It keeps bones strong and healthy
As you age, you begin to lose bone mass. In fact, you start to lose bone mass after 30, and if you don’t do anything about it, it puts you at risk of developing osteoporosis. This makes your bones fragile, and increases the chances that one day if you have a fall, you will end up fracturing a hip or vertebrae.
Research has shown that in a study of elderly women with decreased muscle strength, those who participated in a 16-week resistance training program increased their bone mineral density.
Therefore, by lifting weights regularly, you can increase bone density and reduce the risk of osteoporosis as well as fracturing a bone further down the line.
It boosts metabolism
Inactive adults experience a 3% to 8% loss of muscle mass per decade, accompanied by resting metabolic rate reduction and fat accumulation. Research has shown that ten weeks of resistance training may increase resting metabolic rate by 7%, and reduce fat weight by 1.8 kg.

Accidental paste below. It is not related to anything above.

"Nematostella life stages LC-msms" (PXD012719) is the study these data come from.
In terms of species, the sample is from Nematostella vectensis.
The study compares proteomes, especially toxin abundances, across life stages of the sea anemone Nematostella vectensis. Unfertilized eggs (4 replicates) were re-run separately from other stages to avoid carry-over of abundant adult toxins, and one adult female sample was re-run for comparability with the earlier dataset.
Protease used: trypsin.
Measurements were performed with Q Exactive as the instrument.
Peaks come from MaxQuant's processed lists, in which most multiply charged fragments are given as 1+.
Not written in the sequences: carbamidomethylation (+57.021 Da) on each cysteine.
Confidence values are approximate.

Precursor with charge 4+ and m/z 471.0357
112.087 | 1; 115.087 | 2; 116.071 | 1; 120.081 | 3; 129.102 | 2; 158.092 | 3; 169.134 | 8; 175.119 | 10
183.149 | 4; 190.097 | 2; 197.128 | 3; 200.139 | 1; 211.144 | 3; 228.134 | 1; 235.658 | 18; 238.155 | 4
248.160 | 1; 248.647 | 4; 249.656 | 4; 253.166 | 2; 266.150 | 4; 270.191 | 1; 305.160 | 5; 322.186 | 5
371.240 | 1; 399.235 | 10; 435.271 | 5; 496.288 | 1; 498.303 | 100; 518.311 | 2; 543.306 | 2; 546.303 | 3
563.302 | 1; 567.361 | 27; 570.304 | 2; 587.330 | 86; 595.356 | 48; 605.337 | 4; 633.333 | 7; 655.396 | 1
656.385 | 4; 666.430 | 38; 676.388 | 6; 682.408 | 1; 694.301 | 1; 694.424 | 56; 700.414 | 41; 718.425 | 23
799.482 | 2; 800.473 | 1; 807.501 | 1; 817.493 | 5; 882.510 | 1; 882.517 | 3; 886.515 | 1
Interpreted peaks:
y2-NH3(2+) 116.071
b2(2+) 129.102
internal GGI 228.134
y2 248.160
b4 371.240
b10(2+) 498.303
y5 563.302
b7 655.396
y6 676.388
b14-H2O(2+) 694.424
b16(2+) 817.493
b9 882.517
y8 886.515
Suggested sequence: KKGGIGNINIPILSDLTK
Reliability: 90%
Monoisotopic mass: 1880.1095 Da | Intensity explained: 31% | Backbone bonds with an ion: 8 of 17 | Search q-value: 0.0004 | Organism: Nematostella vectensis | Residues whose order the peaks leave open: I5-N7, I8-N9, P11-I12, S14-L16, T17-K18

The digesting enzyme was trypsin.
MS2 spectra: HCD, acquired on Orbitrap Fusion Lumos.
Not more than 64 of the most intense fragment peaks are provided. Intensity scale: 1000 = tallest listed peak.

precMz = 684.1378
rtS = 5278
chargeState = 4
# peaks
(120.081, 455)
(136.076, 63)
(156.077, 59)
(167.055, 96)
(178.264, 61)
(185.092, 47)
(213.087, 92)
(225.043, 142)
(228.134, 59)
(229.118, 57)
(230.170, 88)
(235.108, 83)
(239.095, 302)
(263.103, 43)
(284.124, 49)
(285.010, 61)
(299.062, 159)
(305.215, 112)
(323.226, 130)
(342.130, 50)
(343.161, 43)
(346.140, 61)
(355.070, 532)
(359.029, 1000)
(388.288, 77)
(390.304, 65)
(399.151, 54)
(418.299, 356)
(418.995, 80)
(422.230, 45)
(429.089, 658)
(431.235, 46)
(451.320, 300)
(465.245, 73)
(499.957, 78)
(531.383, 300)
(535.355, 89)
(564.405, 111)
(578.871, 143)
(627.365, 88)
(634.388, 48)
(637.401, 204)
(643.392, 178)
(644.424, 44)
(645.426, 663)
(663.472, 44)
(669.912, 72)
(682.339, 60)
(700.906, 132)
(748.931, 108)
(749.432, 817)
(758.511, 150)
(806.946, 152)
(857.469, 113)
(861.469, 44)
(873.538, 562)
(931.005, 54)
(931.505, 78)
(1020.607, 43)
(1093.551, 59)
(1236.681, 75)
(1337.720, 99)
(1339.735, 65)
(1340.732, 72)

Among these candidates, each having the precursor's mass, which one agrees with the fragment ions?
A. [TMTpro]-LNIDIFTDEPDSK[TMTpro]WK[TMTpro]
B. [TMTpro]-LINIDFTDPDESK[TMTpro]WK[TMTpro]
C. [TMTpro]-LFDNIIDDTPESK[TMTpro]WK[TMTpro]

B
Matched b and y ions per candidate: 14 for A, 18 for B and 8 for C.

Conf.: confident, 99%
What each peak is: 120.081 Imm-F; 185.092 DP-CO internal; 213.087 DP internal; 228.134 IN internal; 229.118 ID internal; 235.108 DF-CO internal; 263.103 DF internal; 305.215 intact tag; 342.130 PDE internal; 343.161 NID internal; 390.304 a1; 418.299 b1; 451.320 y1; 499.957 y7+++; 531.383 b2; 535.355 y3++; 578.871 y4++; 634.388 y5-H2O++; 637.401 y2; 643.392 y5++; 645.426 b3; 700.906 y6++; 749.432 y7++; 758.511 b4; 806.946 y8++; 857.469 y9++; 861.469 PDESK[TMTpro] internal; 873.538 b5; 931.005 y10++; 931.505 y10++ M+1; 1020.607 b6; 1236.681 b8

Resting metabolic rate decreases with age, but strength training can help you increase your metabolism and therefore help you burn more calories, both whilst at rest and during exercise. This in turn can lead to you being able to manage your weight or lose weight.
Improves strength and endurance
As you strength train, your body grows stronger and the effects of this will positively affect other aspects of your physical activity. Lifting weights enhances any kind of sport or performance that requires high-load speed and strength- if you’re able to squat heavy with a barbell on your back, you’ll naturally be able to jump higher and run faster.